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February 24, 2014updated 26 Oct 2017 1:05pm

A third of NHS trusts failing to meet UK sharps regulations, MindMetre research reveals

MindMetre, an independent research organisation, has revealed that one third of NHS Trusts do not instruct staff to use safety devices ‘wherever possible’ in their sharps policies, despite this being an explicit requirement of the UK’s Health and Safety (Sharps Instruments in Healthcare) Regulations 2013.

MindMetre, an independent research organisation, has revealed that one third of NHS Trusts do not instruct staff to use safety devices ‘wherever possible’ in their sharps policies, despite this being an explicit requirement of the UK’s Health and Safety (Sharps Instruments in Healthcare) Regulations 2013.

The term ‘safer sharp’ means medical sharps that incorporate features or mechanisms to prevent or minimise the risk of accidental injury.

The organisation has been investigating attitudes to sharps injury prevention across Europe for some years, including the passage of relevant EU and national legislation and regulation.

In order to build a picture of the current level of adoption and compliance in UK acute healthcare institutions in respect of EU Council Directive 2010/32/EU and Health and Safety Regulations 2013, MindMetre conducted a survey of UK NHS Acute Trusts.

The survey was performed under the terms of the Freedom of Information Act (2000) amongst the UK’s 159 NHS Acute Trusts covering the period July-December 2013.

Although the survey results show widespread progress towards adoption and compliance, it also reported findings indicating that there is considerable ground yet to be covered.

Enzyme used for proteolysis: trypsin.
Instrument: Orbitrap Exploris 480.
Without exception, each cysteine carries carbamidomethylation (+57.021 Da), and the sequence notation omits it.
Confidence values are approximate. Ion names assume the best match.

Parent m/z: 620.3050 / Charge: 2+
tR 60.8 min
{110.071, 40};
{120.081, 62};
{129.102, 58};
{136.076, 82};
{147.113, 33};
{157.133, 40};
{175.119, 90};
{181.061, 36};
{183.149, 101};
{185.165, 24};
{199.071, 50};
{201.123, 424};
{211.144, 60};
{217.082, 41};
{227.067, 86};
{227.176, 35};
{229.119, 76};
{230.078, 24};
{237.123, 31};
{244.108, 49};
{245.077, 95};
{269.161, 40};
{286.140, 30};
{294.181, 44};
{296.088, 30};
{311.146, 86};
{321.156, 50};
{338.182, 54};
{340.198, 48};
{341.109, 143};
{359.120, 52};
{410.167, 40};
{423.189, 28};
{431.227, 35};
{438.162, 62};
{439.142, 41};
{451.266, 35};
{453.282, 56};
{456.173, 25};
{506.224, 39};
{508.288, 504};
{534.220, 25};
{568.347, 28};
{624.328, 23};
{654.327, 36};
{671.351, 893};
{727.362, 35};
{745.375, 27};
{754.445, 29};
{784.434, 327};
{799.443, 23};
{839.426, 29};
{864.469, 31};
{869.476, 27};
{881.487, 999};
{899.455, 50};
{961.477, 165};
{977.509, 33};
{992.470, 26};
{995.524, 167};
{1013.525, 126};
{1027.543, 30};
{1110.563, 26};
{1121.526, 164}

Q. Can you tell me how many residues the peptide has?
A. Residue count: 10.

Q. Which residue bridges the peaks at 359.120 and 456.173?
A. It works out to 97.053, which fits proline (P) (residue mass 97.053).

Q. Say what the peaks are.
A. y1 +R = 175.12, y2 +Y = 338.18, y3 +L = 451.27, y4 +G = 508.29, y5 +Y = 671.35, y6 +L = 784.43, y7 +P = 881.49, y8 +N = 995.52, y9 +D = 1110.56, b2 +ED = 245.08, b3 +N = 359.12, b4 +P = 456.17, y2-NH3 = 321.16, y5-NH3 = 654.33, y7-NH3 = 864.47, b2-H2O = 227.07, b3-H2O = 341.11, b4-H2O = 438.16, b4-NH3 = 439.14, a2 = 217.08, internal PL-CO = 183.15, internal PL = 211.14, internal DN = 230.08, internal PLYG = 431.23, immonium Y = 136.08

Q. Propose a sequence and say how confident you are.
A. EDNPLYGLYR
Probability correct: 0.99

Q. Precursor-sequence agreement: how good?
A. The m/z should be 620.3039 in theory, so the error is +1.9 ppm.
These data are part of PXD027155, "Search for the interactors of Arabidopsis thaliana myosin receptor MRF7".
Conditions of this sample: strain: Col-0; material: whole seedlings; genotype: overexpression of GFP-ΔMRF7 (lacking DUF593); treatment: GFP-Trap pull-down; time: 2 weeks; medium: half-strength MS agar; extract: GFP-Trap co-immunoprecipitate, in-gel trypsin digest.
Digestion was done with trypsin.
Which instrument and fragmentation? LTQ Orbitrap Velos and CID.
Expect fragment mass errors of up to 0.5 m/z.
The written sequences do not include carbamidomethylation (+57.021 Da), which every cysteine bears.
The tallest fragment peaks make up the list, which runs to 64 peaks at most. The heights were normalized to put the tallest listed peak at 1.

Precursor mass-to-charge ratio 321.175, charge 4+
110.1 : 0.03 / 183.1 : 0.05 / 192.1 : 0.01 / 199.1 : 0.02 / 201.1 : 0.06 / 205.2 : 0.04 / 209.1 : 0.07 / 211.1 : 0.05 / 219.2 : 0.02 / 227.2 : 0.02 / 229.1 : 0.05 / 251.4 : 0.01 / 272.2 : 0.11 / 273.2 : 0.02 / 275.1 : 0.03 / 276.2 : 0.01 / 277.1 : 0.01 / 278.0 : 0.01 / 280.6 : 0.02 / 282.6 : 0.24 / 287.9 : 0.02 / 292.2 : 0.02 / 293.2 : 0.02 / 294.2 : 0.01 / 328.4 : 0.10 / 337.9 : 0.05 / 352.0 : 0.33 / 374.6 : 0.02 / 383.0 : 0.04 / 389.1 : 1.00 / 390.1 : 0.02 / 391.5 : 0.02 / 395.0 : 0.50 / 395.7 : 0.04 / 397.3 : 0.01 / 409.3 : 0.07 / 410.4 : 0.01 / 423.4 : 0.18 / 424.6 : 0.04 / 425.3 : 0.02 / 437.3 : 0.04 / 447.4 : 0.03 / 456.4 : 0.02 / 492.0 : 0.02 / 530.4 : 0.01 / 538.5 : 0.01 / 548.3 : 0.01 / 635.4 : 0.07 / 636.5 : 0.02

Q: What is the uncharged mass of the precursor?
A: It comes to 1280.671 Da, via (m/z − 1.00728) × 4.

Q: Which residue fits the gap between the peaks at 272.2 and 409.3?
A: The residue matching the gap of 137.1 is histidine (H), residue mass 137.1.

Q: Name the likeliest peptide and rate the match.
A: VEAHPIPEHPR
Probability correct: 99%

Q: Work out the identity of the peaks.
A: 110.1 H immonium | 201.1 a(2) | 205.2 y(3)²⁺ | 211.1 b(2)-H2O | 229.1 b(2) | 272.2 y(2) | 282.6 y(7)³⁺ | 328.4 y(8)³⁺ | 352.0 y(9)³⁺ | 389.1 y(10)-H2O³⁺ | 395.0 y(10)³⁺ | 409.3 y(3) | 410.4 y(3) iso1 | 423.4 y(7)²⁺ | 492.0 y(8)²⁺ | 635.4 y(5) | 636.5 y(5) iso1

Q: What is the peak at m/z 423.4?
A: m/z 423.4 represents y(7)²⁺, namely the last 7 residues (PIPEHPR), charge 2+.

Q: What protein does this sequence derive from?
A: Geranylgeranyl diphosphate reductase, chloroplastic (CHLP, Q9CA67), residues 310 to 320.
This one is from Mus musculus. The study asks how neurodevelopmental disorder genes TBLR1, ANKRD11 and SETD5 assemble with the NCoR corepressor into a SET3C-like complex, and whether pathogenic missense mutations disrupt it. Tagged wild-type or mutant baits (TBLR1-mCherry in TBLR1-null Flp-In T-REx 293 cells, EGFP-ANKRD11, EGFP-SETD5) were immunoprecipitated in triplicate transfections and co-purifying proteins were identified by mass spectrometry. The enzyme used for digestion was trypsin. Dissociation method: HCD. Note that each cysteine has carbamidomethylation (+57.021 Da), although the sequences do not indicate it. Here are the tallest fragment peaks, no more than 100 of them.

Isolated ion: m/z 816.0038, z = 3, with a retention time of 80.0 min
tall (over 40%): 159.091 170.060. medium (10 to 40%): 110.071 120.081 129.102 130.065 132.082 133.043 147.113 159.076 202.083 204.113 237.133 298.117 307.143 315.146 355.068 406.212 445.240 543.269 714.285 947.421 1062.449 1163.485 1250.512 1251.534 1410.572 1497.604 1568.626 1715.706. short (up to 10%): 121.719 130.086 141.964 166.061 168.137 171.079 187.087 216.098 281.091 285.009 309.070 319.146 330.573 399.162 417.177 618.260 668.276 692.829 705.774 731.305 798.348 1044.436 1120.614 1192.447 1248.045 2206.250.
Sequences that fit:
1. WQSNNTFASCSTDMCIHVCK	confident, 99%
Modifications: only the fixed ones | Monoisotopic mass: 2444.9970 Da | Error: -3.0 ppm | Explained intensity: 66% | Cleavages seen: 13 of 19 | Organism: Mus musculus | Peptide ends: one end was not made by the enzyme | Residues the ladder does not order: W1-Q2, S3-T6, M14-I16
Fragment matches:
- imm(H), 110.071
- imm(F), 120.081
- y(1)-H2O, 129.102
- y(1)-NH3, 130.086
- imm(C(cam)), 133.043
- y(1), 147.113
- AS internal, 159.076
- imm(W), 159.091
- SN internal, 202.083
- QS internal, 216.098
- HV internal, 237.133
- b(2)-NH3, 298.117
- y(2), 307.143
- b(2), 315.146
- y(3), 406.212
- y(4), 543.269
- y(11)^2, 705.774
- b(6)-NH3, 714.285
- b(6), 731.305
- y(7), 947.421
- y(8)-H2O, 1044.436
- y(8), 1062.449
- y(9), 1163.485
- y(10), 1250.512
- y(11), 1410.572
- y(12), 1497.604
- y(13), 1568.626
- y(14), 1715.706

MindMetre Research managing director Paul Lindsell said that the larger proportion of NHS Trusts are taking compliance with EU Council Directive 2010/32/EU and Health and Safety (Sharps Instruments in Healthcare) Regulations 2013 very seriously.

“With almost a fifth of Trusts having revised their sharps policies in advance of the mandatory national regulation date in 2013, and with two thirds of Trusts instructing staff to use safety sharps products ‘wherever possible’, it is clear that most are demonstrating their concern with clinical, care and ancillary staff safety with tangible action,” Lindsell added.

“We expect further progress to be made across 2014, both by pioneering Trusts in this regard, and also from those that have made slower progress.”

However, some Trusts have not revised their sharps policies, and one third are not encouraging their staff to use safety devices ‘wherever possible’, despite this being an explicit piece of guidance in the relevant regulation.

“We expect further progress to be made across 2014, both by pioneering Trusts in this regard, and also from those that have made slower progress,” added Lindsell.

Research carried out by MindMetre shows that 84% of Trusts have revised and published their sharps policy in the light of the EU Directive, of which 17% revised their sharps policy post-Directive and pre UK statutory instrument.

In addition, 59% of Trusts instruct staff to use safety devices ‘wherever possible’ in their sharps policy; however 33% of Trusts do not make this instruction in their sharps policy, while 29% mandate the use of safety devices in particular categories, particularly cannulation and phlebotomy.

The MindMetre research report also found that safety device usage (measured in volume of procedures) has risen from 23% in 2009, to 67% by the end of 2013, applicable to Trusts who were capable of making a broadly accurate estimate.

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